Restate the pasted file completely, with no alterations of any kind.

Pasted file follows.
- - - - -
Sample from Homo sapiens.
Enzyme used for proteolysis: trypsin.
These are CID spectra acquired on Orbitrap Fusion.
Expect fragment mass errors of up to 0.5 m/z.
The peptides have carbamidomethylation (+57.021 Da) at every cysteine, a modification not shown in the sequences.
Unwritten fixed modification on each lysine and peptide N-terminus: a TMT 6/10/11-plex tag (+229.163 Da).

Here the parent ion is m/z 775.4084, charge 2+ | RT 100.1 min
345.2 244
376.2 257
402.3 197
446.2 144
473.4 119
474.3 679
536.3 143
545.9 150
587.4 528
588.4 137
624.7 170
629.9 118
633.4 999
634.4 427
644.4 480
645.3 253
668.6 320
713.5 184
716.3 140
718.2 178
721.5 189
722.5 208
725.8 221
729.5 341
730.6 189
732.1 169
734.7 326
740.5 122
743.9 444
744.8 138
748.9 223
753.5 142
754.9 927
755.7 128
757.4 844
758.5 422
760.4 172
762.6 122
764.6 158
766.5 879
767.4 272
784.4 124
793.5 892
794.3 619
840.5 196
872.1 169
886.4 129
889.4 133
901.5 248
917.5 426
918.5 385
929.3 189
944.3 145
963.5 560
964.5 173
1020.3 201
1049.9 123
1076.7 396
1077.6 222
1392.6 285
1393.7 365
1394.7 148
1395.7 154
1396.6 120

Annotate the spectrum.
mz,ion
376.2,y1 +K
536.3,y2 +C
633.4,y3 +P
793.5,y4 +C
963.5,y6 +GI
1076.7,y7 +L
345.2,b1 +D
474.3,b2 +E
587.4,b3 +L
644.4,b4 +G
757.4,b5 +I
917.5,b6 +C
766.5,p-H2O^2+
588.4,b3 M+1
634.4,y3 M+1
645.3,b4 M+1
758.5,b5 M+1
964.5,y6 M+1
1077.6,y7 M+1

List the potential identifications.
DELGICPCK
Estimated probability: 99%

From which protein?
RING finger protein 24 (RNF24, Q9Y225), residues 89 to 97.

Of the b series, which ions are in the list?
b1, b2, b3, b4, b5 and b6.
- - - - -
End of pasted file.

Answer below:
Sample from Homo sapiens.
Enzyme used for proteolysis: trypsin.
These are CID spectra acquired on Orbitrap Fusion.
Expect fragment mass errors of up to 0.5 m/z.
The peptides have carbamidomethylation (+57.021 Da) at every cysteine, a modification not shown in the sequences.
Unwritten fixed modification on each lysine and peptide N-terminus: a TMT 6/10/11-plex tag (+229.163 Da).

Here the parent ion is m/z 775.4084, charge 2+ | RT 100.1 min
345.2 244
376.2 257
402.3 197
446.2 144
473.4 119
474.3 679
536.3 143
545.9 150
587.4 528
588.4 137
624.7 170
629.9 118
633.4 999
634.4 427
644.4 480
645.3 253
668.6 320
713.5 184
716.3 140
718.2 178
721.5 189
722.5 208
725.8 221
729.5 341
730.6 189
732.1 169
734.7 326
740.5 122
743.9 444
744.8 138
748.9 223
753.5 142
754.9 927
755.7 128
757.4 844
758.5 422
760.4 172
762.6 122
764.6 158
766.5 879
767.4 272
784.4 124
793.5 892
794.3 619
840.5 196
872.1 169
886.4 129
889.4 133
901.5 248
917.5 426
918.5 385
929.3 189
944.3 145
963.5 560
964.5 173
1020.3 201
1049.9 123
1076.7 396
1077.6 222
1392.6 285
1393.7 365
1394.7 148
1395.7 154
1396.6 120

Annotate the spectrum.
mz,ion
376.2,y1 +K
536.3,y2 +C
633.4,y3 +P
793.5,y4 +C
963.5,y6 +GI
1076.7,y7 +L
345.2,b1 +D
474.3,b2 +E
587.4,b3 +L
644.4,b4 +G
757.4,b5 +I
917.5,b6 +C
766.5,p-H2O^2+
588.4,b3 M+1
634.4,y3 M+1
645.3,b4 M+1
758.5,b5 M+1
964.5,y6 M+1
1077.6,y7 M+1

List the potential identifications.
DELGICPCK
Estimated probability: 99%

From which protein?
RING finger protein 24 (RNF24, Q9Y225), residues 89 to 97.

Of the b series, which ions are in the list?
b1, b2, b3, b4, b5 and b6.